Paul Thissen, speaker of the Minnesota House, said Wednesday that during the Legislative “unsession” that begins next week, the DFL will surely try again to tighten up campaign-finance disclosure requirements. He believes he will have the votes to do it.
Speaking at a forum on campaign finance law at the U of M’s Humphrey School, Thissen said that one reason Minnesota has been given a failing grade by groups that rate state campaign finance laws is that Minnesota’s disclosure requirements on the sources of political donations are weaker than those for federal elections.
A bill to close that disclosure loophole passed the state Senate last year, but the House balked and the disclosure provision was dropped from the bill that eventually passed. Thissen (DFL-Minneapolis) expressed some confidence that that the disclosure provision will pass this year.
Thissen spoke at an all-morning symposium on campaign finance issues put on by the Center for the Study of Politics and Governance (CSPG).
As an example of the kinds of problems caused by Minnesota’s weak disclosure provisions, Thissen mentioned three pieces of thinly disguised campaign literature that was mailed into the district of embattled state Rep. Doug Wardlow, an Eagan Republican.
The mailings had a value of more than $50,000, Thissen said, and were paid for by the Koch Brothers-led organization Americans for Prosperity. But the mailings didn’t explicitly advocate a vote for Wardlow. Instead, they encouraged residents of the district to “thank” Wardlow for various good things. Under the existing state campaign law, disclosure of the source of campaign support is required only if the communication explicitly says to vote the person being endorsed.
When a bill came before the House that would have closed that disclosure loophole, the anti-abortion group Minnesota Citizens Concerned for Life (MCCL) opposed it and alerted its friends in the Legislature that this vote would count as part of the MCCL’s scorecard of members’ voting records. That made pro-life Democrats nervous and led to the disclosure provision disappearing from the bill.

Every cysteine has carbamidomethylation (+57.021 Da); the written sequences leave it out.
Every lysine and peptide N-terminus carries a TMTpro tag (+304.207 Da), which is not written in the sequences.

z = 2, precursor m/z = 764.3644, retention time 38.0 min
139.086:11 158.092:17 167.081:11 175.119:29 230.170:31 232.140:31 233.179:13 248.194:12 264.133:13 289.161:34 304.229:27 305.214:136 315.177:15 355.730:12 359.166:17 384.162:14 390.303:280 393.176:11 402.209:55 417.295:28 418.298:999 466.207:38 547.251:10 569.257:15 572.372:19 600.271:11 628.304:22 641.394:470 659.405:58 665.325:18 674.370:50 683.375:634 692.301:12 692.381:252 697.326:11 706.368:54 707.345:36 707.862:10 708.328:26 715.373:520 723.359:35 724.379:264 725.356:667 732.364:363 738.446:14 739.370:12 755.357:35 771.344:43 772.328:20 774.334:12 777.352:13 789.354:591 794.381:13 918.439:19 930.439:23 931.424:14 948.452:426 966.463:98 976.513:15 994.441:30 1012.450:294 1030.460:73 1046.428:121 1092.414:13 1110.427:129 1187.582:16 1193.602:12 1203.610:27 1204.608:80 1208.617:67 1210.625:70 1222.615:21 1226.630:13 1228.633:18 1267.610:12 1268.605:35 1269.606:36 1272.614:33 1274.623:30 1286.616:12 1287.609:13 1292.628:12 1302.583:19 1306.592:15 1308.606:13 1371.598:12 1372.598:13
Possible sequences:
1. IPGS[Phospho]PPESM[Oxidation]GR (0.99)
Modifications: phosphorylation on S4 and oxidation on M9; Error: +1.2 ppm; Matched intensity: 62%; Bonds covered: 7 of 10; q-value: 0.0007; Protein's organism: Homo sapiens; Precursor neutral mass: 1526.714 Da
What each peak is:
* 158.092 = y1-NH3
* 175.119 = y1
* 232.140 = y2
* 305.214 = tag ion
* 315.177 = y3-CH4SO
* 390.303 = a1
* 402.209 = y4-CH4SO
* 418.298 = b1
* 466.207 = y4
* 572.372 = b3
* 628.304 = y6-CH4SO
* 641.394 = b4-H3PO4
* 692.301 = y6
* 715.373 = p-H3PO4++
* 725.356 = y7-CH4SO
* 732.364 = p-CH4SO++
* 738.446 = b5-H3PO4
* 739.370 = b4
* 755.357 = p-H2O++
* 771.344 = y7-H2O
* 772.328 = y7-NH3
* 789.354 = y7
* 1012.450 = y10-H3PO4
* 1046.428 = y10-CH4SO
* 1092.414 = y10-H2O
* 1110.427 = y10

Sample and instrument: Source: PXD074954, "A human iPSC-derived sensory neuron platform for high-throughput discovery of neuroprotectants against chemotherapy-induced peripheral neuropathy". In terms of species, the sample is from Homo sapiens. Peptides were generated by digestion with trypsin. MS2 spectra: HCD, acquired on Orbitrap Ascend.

The DFL delegation to the Minnesota House contains several members who oppose abortion rights and who value a high MCCL score on their voting records. Thissen said House DFL leaders understand that they mustn’t ask those DFLers to vote against their conscience on abortion-related issues. But this isn’t an abortion issue, it’s a campaign finance issue, and he believes the bill will get through this year.
State Rep. Joyce Peppin of Rogers, who was in the audience at the forum but not on any of the panels, complained during intermission at the forum that Thissen’s presentation had been one-sided and highly partisan. Thissen brought up the Koch Brothers, who support Republican candidates, but didn’t mention billionaires like George Soros who support Democrats, nor the benefits that the DFL gets from the support of unions. He used Wardlow, a Republican, as the heavy in his anecdote, and blamed Republican Sen. Dave Senjem of Rochester for another alleged weakness in Minnesota campaign finance laws, even though the DFL controls both houses of the Legislature and the governor’s office and could pass any bills without Republican support, Peppin said.